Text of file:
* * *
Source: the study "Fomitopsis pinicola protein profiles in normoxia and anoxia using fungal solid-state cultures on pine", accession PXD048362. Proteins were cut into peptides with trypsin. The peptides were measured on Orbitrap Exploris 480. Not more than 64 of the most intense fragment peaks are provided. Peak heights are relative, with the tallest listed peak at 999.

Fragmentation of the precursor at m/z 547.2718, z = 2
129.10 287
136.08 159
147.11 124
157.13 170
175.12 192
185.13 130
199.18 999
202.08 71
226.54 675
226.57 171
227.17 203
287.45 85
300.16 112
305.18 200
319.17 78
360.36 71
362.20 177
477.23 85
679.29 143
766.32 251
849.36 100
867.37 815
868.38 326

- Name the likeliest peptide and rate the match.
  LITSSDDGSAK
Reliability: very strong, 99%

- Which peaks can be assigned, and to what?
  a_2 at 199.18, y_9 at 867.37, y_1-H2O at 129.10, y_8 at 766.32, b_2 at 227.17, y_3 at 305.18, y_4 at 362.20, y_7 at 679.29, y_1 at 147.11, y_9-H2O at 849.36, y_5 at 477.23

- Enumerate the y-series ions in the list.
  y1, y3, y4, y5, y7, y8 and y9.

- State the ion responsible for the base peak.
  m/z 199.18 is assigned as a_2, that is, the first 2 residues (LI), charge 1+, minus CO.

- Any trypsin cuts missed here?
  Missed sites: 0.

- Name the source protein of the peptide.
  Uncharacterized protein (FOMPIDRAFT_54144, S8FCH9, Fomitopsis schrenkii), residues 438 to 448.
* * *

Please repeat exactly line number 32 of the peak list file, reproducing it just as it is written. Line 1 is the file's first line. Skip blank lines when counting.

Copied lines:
  y1, y3, y4, y5, y7, y8 and y9.